The most controversial statement in his speech is this: “The Philippines will continue to protect the human rights of its people, especially from the scourge of illegal drugs, criminality, and terrorism.”

He discredited groups that criticized his records of human rights violations. He said, “A number of interest groups have weaponized human rights; some well-meaning, others ill-intentioned. They attempt to discredit the functioning institutions and mechanisms of a democratic country and a popularly elected government which in its last two years, still enjoy the same widespread approval and support.”

Duterte charged his critics of doing “anti-government propaganda.”

“These detractors pass themselves off as human rights advocates while preying on the most vulnerable humans; even using children as soldiers or human shields in encounters. Even schools are not spared from their malevolence and anti-government propaganda,” he said.

But the bodies of those killed in the drug war, of activists killed during the lockdown and pandemic just after they were red-tagged by state forces are no propaganda—they are only some of the evidence of Duterte’s terrible human rights record in four years as president.

He is “open” for a “dialogue and constructive engagement with the United Nations, however, he made a warning.

“But these must be done in full respect of the principles of objectivity, noninterference, non-selectivity and genuine dialogue. These are the fundamental bases for productive international cooperation on human rights,” he added.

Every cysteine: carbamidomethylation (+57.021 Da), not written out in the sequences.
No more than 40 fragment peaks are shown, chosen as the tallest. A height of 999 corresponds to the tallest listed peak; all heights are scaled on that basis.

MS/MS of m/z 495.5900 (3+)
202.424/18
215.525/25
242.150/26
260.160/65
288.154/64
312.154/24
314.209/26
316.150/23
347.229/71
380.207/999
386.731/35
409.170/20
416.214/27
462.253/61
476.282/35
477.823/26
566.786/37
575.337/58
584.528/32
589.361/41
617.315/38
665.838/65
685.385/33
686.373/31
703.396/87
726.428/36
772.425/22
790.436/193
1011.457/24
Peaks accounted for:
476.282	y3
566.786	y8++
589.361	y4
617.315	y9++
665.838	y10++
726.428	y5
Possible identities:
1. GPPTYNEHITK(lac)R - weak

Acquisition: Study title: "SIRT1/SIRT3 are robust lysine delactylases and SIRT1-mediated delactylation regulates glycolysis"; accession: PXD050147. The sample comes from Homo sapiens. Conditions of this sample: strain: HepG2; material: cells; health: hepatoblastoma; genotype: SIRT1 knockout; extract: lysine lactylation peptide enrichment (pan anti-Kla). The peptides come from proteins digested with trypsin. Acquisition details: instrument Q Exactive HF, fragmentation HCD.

This is just lip service. The Duterte administration said and acted to bar international investigations on the war on drugs. In fact, a simple criticism of his drug war has made Duterte livid and a bigot, calling former US President Barrack Obama, who called out his drug war, ‘black’ as if it was an insult.

Duterte boasted the Philippines’ Anti-Terrorism Act of 2020, better known as the “terror law”, even as a bill introduced in the US Congress sought to stop US military aid to the Philippines, as maybe he thinks the international community is unaware of the laws’ contents, how hastily it was passed, or that at least 34 petitions have challenged it in the Supreme Court, including former Supreme Court justices.

With the Anti-Terror Law, Duterte assured that “we remain committed to rebuild stricken communities and address the root causes of terrorism and violent extremism in my country.”

After presenting the concerns mentioned above, Duterte pledged to be mindful of the Philippines’ “obligations and commitment to”:

  1. The Charter of the United Nations and as amplified by the 1982 Manila Declaration on the Peaceful Settlement of International Disputes.
  2. The South China Sea in accordance with UNCLOS and the 2016 Arbitral Award.
  3. The Nuclear Non-Proliferation Treaty, and the Chemical and the Biological Weapons Conventions.
  4. The 1951 Convention on the Status of Refugees and the 1967 Protocol.
  5. The UN peacekeeping operations.

Another barefaced lie Duterte said: “The Philippines affirms that commitment in the South China Sea in accordance with UNCLOS and the 2016 Arbitral Award.”